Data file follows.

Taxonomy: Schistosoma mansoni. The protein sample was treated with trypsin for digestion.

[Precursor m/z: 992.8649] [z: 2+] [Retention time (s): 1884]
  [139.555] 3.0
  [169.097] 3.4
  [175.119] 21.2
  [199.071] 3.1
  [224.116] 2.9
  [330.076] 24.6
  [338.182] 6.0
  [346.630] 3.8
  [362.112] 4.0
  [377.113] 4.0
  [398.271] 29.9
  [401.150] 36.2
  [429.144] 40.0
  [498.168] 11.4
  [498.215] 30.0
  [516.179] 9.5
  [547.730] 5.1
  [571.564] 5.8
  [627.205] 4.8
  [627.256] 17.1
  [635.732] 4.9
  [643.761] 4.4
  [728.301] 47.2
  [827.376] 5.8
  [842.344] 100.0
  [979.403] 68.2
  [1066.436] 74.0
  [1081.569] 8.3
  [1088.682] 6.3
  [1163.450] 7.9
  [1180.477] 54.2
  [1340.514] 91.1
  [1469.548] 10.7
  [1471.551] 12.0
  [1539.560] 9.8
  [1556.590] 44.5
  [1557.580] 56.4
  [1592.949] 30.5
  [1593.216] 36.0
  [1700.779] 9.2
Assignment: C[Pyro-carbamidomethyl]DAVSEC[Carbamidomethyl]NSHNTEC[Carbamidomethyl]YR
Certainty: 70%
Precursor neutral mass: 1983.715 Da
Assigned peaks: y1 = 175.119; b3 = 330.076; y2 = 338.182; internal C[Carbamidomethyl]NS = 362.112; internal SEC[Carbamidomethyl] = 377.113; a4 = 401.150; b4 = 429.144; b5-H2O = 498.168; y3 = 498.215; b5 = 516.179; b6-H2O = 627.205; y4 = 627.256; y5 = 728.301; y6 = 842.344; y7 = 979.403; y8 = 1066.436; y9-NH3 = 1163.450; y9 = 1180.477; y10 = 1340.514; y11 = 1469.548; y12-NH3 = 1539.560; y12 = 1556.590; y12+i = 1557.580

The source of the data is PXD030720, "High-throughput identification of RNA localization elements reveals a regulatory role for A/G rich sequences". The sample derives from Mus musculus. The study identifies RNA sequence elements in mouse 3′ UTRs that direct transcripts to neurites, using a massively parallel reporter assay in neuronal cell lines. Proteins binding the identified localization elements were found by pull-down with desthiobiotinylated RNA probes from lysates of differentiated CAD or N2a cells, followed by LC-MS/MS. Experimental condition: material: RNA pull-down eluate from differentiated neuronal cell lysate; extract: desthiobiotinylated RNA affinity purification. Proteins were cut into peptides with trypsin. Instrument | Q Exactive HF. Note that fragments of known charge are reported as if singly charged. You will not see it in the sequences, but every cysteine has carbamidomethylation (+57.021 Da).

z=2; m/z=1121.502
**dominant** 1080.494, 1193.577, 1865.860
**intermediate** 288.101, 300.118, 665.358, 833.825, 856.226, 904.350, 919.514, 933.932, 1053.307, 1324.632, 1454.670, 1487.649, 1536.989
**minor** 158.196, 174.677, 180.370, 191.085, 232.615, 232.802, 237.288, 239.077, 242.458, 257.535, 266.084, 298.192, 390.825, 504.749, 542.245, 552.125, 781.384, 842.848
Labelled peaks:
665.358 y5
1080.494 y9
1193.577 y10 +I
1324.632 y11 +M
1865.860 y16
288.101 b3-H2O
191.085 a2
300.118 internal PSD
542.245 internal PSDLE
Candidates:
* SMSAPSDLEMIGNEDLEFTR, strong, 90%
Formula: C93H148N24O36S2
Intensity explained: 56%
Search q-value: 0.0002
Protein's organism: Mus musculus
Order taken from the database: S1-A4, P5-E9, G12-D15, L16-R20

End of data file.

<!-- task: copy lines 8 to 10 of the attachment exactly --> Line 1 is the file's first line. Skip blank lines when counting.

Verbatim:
  [330.076] 24.6
  [338.182] 6.0
  [346.630] 3.8